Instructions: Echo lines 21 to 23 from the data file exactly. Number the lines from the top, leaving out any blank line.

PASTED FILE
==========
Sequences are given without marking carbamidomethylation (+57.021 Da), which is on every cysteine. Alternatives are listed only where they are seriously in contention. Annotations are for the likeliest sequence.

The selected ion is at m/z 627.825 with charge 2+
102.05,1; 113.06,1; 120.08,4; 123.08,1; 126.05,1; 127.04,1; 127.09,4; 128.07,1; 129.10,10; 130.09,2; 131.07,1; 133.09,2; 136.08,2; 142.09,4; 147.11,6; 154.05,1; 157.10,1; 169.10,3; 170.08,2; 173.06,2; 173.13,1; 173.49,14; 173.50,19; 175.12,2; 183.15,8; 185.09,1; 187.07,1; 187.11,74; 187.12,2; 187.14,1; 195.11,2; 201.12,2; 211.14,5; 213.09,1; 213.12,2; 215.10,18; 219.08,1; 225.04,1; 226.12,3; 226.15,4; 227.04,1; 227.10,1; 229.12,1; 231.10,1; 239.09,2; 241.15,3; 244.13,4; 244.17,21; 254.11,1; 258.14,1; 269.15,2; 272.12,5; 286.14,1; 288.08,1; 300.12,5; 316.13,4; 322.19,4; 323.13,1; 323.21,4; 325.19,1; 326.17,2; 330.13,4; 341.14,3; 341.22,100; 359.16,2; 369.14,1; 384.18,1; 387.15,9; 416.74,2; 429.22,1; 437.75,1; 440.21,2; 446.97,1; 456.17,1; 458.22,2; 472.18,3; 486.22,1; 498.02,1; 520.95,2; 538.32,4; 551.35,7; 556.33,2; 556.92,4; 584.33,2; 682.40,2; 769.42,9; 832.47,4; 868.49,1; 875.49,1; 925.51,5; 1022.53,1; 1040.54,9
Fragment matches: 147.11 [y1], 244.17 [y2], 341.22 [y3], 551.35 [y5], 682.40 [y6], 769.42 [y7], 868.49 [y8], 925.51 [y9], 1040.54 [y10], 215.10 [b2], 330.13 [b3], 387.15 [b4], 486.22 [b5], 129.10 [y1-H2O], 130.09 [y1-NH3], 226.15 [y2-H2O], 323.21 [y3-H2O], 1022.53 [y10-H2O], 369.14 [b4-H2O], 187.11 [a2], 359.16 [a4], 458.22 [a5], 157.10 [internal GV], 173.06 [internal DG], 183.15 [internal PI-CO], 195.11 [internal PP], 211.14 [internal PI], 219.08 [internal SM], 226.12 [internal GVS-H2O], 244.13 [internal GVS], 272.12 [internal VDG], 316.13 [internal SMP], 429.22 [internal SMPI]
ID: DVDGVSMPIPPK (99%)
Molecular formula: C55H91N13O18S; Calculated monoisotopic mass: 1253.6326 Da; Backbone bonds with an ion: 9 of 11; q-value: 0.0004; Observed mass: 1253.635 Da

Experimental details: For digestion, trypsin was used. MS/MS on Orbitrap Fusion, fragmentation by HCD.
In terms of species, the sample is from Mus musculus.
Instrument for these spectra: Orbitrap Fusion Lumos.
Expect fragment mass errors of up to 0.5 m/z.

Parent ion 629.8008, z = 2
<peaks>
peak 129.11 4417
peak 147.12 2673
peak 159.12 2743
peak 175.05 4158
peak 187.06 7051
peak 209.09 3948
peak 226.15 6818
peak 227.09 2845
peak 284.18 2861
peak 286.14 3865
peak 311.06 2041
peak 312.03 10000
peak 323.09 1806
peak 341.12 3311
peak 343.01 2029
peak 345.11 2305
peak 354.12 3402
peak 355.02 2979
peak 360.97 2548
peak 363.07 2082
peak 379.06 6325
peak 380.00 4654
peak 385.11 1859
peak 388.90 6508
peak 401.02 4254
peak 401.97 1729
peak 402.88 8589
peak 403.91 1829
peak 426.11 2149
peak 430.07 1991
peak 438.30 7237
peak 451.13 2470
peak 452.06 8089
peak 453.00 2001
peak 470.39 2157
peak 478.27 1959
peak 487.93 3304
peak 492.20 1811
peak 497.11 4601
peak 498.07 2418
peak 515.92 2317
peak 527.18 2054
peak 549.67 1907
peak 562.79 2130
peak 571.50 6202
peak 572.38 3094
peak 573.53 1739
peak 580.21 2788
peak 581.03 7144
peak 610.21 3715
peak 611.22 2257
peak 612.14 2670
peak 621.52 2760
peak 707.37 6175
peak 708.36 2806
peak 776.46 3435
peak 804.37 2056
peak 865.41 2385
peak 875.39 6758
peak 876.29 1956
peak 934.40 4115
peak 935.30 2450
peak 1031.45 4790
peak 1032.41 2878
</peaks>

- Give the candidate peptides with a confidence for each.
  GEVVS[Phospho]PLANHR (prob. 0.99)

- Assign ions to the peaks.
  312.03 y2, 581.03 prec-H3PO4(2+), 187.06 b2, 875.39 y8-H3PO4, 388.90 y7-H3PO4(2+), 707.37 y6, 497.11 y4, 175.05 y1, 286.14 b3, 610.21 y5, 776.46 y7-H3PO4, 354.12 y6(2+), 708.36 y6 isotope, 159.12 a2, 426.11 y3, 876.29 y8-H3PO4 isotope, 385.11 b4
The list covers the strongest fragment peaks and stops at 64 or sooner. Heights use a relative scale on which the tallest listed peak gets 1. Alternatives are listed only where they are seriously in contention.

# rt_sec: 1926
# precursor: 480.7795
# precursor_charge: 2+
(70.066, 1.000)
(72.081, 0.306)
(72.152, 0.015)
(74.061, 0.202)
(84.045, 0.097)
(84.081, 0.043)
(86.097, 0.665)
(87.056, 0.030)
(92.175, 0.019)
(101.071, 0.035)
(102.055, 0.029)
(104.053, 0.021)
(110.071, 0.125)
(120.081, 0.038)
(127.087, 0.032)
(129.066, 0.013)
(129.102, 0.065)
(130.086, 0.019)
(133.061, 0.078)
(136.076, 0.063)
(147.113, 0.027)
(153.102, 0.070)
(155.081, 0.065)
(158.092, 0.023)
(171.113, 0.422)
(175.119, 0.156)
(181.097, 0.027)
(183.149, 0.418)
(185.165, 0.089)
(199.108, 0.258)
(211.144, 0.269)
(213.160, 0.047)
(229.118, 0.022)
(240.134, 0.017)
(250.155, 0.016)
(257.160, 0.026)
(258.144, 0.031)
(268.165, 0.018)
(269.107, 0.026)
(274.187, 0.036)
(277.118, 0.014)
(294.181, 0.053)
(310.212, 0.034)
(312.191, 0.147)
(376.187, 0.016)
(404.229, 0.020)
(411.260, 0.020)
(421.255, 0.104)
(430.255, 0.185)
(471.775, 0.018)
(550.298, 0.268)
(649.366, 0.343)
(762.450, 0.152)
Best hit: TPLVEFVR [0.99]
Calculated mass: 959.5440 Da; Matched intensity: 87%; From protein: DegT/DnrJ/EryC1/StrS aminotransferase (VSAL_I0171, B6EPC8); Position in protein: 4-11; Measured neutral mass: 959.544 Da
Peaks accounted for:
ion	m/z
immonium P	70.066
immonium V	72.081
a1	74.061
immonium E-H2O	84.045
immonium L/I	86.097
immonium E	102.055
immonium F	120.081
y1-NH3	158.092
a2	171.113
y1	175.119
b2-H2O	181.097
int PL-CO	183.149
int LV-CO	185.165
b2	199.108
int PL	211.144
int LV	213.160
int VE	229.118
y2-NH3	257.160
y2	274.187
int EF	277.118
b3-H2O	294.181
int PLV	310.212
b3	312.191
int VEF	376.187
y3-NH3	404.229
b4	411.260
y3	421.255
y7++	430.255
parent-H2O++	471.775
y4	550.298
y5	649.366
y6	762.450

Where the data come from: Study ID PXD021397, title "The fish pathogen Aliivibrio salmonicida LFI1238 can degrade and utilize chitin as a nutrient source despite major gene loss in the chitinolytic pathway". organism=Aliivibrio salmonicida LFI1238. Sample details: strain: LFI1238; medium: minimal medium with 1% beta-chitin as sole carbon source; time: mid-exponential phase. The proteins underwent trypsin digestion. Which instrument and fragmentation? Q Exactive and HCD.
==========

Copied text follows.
peak 284.18 2861
peak 286.14 3865
peak 311.06 2041